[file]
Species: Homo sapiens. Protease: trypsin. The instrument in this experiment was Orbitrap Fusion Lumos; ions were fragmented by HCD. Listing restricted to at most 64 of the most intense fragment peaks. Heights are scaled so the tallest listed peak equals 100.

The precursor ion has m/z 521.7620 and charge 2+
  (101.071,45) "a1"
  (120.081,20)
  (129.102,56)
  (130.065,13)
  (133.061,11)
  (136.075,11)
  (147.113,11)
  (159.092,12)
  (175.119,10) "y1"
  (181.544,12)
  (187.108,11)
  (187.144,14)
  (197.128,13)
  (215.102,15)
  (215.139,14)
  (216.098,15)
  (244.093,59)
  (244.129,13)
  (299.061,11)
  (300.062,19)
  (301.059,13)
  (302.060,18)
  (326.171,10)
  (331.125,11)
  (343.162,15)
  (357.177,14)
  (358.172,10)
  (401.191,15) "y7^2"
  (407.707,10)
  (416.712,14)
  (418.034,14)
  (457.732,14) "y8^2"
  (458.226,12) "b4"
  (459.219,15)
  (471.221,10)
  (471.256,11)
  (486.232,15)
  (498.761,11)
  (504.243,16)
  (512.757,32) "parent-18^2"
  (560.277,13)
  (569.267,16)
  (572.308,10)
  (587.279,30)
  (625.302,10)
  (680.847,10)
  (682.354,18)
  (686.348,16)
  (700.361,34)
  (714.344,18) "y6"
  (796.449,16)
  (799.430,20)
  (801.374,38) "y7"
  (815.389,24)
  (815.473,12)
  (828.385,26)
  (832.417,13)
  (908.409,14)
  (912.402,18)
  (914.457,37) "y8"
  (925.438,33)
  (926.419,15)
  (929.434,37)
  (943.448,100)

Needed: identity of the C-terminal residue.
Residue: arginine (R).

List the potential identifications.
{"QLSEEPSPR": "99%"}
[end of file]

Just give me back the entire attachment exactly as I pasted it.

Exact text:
Species: Homo sapiens. Protease: trypsin. The instrument in this experiment was Orbitrap Fusion Lumos; ions were fragmented by HCD. Listing restricted to at most 64 of the most intense fragment peaks. Heights are scaled so the tallest listed peak equals 100.

The precursor ion has m/z 521.7620 and charge 2+
  (101.071,45) "a1"
  (120.081,20)
  (129.102,56)
  (130.065,13)
  (133.061,11)
  (136.075,11)
  (147.113,11)
  (159.092,12)
  (175.119,10) "y1"
  (181.544,12)
  (187.108,11)
  (187.144,14)
  (197.128,13)
  (215.102,15)
  (215.139,14)
  (216.098,15)
  (244.093,59)
  (244.129,13)
  (299.061,11)
  (300.062,19)
  (301.059,13)
  (302.060,18)
  (326.171,10)
  (331.125,11)
  (343.162,15)
  (357.177,14)
  (358.172,10)
  (401.191,15) "y7^2"
  (407.707,10)
  (416.712,14)
  (418.034,14)
  (457.732,14) "y8^2"
  (458.226,12) "b4"
  (459.219,15)
  (471.221,10)
  (471.256,11)
  (486.232,15)
  (498.761,11)
  (504.243,16)
  (512.757,32) "parent-18^2"
  (560.277,13)
  (569.267,16)
  (572.308,10)
  (587.279,30)
  (625.302,10)
  (680.847,10)
  (682.354,18)
  (686.348,16)
  (700.361,34)
  (714.344,18) "y6"
  (796.449,16)
  (799.430,20)
  (801.374,38) "y7"
  (815.389,24)
  (815.473,12)
  (828.385,26)
  (832.417,13)
  (908.409,14)
  (912.402,18)
  (914.457,37) "y8"
  (925.438,33)
  (926.419,15)
  (929.434,37)
  (943.448,100)

Needed: identity of the C-terminal residue.
Residue: arginine (R).

List the potential identifications.
{"QLSEEPSPR": "99%"}